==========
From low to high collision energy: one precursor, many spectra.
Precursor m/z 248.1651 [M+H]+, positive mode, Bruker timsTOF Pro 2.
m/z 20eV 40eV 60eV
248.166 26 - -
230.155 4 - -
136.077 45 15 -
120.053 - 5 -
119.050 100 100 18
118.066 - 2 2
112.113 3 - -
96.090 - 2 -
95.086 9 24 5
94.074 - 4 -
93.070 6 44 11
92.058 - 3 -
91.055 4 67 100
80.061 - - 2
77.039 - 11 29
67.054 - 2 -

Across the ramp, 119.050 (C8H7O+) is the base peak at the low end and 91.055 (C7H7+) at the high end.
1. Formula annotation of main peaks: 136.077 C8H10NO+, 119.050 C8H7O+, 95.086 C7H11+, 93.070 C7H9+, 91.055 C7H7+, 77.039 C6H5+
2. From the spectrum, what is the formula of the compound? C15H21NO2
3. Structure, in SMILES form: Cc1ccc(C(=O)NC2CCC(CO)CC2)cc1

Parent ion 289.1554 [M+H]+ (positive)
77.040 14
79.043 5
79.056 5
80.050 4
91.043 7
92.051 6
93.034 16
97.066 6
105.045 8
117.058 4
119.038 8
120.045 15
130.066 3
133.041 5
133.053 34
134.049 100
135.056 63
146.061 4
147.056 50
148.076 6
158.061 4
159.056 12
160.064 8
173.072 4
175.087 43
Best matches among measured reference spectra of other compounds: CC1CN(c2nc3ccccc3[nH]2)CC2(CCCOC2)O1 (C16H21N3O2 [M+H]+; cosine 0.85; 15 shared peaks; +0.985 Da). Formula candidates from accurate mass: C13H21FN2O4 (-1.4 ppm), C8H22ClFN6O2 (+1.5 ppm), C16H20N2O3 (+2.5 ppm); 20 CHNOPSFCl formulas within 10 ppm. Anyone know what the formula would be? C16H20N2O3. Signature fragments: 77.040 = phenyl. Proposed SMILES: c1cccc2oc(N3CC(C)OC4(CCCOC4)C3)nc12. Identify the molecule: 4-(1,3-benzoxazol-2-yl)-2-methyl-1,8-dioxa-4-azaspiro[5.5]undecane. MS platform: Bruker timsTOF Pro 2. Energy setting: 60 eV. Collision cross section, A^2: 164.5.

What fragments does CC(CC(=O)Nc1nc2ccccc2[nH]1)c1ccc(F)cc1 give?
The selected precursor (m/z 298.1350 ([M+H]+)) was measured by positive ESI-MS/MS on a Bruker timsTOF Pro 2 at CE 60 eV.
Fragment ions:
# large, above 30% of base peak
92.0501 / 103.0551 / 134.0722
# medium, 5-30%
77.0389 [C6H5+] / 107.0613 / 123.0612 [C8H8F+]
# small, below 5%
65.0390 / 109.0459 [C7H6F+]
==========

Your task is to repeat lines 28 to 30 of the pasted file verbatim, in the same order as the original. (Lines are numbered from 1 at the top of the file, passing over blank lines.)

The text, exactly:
80.050 4
91.043 7
92.051 6